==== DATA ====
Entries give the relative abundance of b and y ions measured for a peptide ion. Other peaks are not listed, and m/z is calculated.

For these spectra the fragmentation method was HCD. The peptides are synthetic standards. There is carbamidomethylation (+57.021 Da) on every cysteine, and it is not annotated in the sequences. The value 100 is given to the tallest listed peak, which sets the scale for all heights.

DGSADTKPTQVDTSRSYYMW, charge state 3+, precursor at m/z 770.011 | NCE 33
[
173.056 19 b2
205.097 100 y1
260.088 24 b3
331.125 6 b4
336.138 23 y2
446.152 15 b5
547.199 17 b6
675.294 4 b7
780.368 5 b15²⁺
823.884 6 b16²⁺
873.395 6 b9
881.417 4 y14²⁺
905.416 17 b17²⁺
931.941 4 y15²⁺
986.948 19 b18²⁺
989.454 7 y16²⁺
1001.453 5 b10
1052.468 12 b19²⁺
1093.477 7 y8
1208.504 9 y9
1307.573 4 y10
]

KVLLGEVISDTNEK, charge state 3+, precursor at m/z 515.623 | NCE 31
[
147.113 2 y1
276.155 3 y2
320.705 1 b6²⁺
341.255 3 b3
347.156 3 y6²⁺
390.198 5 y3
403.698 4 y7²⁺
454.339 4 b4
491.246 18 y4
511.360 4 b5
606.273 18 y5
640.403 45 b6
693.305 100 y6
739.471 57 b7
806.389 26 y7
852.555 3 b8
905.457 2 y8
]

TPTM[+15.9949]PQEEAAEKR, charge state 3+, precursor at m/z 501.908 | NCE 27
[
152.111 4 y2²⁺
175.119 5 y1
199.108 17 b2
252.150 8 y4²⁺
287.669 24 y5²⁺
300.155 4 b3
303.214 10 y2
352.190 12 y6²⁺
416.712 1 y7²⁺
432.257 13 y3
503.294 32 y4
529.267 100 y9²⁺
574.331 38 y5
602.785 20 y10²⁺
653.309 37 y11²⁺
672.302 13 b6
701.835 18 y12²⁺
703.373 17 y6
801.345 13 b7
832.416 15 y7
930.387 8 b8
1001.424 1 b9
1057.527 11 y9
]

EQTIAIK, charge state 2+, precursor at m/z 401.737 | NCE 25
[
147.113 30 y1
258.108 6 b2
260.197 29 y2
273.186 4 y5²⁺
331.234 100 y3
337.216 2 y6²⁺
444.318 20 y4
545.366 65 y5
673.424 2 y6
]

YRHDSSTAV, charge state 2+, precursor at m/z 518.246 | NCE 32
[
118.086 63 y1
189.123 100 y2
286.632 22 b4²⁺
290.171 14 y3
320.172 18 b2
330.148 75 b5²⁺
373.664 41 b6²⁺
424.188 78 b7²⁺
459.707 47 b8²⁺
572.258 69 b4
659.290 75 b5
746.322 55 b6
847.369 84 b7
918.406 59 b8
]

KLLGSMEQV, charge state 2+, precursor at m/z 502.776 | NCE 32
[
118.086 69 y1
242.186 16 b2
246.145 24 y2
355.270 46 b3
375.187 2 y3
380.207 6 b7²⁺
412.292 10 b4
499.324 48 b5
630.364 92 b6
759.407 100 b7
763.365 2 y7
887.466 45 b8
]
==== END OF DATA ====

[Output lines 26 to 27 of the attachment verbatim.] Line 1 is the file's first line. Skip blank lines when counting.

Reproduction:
]

KVLLGEVISDTNEK, charge state 3+, precursor at m/z 515.623 | NCE 31